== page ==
After this time, each group writes their reconstructed text on the board, sentence by sentence, and the class compares all the versions and discusses the differences. The students then compare their texts with the original and discuss whether all the essential information was included in each group’s version.

4. Teacher clarification

The teacher draws the students’ attention to new vocabulary and grammar and clarifies meaning where necessary.

5. Further reading and discussion

The students read the second paragraph of the text individually, discussing any difficulties within their groups. After the reading, the teacher again checks the students’ understanding and clarifies any new grammar points within the second paragraph.

6. Group mind mapping

Working in groups of four, the students make a mind map of what they have learned about Te Tākinga. This mind map is kept safe, as it will be used later, with additional information, in the presentation.

7. Inquiry

Facilitated by the teacher, the students discuss what other information they want to find out about pātaka. Topics for the inquiry might include:

Each group forms a written question on which to focus their inquiry and then each student makes an inquiry plan that identifies how they will seek answers to their question. This might be through reading (using the library or Internet), museum visits, or interviewing whānau members or kaumātua. While the teacher provides support and oversight, the students undertake at least part of their inquiries for homework. They make written notes in which they record keywords and simple sentences in te reo Māori, and they bring these notes to school.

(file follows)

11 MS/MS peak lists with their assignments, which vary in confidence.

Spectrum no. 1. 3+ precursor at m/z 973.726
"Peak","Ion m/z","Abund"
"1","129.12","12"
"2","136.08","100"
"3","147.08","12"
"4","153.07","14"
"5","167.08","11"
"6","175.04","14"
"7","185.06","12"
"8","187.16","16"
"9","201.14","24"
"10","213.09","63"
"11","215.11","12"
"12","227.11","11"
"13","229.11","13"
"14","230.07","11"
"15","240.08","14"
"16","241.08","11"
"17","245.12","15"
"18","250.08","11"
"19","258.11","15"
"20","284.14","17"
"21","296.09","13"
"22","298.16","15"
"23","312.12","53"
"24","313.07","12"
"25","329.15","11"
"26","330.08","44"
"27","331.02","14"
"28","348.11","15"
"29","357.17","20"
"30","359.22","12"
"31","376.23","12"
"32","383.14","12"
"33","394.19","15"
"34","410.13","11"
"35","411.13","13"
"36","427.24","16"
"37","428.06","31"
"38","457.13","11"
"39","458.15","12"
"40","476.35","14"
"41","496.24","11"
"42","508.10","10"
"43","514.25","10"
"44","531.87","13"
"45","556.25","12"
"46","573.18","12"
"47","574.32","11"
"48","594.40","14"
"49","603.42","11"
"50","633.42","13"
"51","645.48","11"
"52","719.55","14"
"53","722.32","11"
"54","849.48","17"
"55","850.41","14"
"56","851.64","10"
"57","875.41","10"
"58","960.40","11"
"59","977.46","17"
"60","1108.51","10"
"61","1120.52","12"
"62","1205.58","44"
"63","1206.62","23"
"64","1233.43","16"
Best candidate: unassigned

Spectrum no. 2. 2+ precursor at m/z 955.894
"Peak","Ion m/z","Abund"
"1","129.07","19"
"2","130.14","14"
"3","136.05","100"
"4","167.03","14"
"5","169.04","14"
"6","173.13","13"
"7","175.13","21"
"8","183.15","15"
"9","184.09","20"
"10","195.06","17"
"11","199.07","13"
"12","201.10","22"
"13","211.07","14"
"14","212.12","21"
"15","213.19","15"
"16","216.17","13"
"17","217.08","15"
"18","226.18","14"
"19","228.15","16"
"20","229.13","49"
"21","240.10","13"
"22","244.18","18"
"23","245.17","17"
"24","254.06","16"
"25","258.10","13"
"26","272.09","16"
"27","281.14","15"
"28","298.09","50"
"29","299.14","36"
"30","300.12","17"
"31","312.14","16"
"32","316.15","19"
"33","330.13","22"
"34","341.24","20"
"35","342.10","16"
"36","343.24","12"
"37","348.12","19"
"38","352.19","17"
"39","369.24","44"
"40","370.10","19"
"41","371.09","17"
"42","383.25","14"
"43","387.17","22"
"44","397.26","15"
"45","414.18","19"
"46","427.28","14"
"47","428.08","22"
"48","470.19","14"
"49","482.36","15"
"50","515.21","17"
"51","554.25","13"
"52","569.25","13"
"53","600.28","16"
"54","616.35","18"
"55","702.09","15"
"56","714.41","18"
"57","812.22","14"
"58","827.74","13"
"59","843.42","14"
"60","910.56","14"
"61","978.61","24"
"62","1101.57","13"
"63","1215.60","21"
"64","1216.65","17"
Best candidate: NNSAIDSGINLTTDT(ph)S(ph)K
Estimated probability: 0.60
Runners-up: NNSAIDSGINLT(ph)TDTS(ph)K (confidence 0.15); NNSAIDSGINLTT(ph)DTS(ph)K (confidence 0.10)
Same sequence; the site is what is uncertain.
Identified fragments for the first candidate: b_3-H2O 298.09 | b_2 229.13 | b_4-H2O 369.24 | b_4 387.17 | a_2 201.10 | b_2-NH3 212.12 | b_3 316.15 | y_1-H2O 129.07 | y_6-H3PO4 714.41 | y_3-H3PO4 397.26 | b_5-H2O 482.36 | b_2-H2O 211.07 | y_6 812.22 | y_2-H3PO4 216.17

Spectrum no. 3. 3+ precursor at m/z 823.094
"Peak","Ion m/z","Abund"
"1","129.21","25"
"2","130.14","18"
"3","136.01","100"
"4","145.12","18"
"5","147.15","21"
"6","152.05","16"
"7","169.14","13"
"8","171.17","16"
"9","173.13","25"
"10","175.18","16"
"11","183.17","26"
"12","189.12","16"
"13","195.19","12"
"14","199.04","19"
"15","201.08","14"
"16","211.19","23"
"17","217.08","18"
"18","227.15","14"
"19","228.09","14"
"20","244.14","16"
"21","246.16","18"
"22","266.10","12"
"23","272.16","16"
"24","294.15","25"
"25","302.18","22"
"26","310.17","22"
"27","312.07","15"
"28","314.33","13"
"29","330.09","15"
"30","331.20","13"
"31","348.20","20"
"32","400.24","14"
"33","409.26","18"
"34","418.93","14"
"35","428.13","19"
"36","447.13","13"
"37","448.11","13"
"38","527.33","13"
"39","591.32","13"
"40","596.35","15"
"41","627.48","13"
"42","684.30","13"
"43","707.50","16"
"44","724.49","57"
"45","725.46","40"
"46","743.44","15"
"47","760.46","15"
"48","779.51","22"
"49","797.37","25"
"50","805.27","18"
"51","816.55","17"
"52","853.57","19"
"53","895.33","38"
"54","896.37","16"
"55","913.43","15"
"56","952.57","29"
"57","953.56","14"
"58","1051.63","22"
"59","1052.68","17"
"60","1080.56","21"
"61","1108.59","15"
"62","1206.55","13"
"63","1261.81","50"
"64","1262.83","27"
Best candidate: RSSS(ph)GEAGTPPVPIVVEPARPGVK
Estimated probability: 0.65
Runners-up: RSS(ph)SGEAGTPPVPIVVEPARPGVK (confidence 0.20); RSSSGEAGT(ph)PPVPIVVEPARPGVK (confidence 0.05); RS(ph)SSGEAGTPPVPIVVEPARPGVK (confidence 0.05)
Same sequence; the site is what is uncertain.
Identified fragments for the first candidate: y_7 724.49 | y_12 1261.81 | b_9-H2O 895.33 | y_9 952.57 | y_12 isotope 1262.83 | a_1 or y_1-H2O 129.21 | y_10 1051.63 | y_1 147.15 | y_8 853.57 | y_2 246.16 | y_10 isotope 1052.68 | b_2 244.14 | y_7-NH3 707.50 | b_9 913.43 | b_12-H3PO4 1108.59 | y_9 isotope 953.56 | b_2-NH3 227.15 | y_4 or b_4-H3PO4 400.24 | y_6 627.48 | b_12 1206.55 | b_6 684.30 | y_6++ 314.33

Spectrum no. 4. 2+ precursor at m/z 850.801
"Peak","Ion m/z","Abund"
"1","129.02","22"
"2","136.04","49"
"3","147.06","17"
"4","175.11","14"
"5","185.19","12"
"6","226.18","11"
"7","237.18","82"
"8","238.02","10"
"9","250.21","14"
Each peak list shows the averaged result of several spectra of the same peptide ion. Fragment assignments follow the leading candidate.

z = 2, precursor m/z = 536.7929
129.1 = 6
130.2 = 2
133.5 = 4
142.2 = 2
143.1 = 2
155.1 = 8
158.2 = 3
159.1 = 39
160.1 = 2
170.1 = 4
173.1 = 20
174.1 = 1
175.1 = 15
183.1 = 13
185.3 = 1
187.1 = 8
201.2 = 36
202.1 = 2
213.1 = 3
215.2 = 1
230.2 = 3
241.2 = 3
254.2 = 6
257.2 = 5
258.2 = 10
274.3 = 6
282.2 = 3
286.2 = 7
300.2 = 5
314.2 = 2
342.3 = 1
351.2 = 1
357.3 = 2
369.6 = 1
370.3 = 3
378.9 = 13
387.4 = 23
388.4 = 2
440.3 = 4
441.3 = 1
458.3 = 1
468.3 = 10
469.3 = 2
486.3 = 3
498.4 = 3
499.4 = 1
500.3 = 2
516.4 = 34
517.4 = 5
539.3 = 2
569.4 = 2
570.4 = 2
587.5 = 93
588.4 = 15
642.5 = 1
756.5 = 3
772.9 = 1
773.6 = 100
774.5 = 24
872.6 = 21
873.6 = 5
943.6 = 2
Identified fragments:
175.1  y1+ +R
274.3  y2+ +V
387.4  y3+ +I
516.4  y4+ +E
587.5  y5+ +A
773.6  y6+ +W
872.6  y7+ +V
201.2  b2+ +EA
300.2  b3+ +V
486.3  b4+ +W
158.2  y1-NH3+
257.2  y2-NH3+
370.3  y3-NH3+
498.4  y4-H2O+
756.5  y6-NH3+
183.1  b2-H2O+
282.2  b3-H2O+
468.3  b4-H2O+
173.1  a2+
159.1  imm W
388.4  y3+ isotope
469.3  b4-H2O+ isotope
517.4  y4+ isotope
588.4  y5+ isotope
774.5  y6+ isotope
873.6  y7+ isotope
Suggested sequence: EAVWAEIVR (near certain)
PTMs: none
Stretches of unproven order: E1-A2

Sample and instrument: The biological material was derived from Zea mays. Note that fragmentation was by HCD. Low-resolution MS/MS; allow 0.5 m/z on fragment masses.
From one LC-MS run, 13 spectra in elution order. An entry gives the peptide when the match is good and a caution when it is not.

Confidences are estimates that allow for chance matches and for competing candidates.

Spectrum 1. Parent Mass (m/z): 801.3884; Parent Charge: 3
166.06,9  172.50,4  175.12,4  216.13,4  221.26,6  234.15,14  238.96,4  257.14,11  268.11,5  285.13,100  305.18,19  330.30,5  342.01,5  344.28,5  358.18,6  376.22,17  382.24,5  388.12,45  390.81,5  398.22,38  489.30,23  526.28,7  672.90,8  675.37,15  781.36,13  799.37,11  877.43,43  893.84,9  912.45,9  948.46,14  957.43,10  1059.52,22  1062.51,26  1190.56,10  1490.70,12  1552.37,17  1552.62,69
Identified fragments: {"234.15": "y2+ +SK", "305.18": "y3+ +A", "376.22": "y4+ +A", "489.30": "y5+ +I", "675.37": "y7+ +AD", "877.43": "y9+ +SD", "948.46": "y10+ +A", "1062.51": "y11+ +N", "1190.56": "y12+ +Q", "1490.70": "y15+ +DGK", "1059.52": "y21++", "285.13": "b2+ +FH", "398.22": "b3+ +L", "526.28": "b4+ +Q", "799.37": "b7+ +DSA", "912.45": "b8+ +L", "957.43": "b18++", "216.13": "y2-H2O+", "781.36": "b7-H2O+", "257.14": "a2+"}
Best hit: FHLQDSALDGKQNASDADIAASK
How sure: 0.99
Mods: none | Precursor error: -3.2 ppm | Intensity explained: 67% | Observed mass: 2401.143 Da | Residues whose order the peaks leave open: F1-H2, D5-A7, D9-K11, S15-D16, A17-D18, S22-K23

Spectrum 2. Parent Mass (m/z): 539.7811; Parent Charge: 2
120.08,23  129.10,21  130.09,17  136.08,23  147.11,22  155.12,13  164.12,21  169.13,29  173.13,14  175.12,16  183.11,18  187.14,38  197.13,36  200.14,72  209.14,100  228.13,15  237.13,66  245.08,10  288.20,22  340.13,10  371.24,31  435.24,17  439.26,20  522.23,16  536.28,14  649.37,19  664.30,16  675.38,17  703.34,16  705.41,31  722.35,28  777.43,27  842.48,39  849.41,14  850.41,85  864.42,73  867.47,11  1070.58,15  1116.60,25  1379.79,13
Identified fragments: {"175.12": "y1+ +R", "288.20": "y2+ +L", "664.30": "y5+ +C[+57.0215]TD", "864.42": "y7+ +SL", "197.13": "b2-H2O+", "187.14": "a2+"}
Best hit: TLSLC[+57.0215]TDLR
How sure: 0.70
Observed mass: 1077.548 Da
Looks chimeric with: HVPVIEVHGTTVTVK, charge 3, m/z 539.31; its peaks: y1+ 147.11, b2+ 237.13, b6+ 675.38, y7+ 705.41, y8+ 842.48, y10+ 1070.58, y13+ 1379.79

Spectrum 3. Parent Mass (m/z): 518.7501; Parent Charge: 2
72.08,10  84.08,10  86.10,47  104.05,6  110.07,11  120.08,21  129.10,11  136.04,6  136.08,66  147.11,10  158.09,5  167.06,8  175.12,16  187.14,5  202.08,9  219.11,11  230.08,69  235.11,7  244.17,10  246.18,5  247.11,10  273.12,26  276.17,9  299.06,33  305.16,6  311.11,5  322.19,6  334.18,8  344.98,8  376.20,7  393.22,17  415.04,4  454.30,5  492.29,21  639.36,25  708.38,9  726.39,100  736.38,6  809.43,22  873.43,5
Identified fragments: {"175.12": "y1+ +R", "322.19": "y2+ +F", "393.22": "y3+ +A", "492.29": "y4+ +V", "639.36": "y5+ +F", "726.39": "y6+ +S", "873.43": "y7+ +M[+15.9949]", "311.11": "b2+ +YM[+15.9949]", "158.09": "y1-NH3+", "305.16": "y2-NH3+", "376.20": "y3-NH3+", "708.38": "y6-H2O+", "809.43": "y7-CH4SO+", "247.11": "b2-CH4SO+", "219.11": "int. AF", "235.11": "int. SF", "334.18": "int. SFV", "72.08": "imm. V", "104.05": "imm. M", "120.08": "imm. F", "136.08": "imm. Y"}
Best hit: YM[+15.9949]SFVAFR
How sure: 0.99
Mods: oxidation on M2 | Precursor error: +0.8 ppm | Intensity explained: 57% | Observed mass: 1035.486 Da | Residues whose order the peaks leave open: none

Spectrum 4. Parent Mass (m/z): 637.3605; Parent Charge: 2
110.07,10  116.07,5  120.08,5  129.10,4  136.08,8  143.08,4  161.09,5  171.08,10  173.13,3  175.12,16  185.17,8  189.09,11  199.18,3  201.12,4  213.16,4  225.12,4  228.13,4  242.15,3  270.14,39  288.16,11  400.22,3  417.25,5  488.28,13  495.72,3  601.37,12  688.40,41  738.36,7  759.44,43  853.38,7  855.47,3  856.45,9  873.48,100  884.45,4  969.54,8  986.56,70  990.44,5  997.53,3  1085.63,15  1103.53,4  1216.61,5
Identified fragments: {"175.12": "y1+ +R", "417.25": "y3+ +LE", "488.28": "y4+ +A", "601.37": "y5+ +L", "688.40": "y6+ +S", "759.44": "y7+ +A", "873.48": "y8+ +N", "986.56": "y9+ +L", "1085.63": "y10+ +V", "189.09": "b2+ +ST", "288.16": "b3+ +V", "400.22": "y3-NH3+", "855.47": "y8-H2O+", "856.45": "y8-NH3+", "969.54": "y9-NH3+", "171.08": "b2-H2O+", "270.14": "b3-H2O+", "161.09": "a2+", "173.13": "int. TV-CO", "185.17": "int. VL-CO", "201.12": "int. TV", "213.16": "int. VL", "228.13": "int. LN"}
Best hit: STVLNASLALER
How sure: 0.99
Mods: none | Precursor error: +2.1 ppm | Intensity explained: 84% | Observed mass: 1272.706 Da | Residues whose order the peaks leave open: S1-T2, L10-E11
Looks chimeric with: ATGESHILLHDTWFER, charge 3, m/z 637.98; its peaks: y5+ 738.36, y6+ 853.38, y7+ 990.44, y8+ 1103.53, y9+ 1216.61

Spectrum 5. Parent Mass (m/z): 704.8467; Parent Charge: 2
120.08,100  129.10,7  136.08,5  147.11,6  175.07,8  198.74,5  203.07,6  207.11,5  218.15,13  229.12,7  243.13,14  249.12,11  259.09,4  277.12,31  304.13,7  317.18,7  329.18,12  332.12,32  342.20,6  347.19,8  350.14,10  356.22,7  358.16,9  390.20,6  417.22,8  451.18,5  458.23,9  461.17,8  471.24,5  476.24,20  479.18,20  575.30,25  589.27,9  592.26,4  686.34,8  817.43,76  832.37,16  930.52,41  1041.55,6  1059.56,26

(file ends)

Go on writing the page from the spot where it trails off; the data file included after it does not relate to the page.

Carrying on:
8. Addition of information to group mind maps

The class discusses the criteria for an effective mind map. Then, in their groups, the students pool the results of their inquiries and discuss how their findings can be incorporated into their group mind maps. This involves group discussion and the synthesis, prioritisation, and organisation of information. As the students work, the teacher circulates, helping with vocabulary and encouraging the students to kōrero Māori.

9. Presentation

The teacher selects a method of presentation, perhaps choosing from one of the five suggestions in this resource.

10. Reflection

The students have 10 minutes to reflect individually on what they have learned from this cycle of learning. They briefly record the following information in te reo Māori:

The students follow this with pair reflection, and then class reflection, about the new language forms they learned during this teaching and learning sequence. The teacher encourages them to consider whether they felt confident about using the new language, and whether they feel their goals were met. The students finish by setting personal and class goals for the next sequence of teaching and learning.

Additional tasks and activities

Depending on their students’ needs and interests, teachers may like to select from some of the following tasks and activities: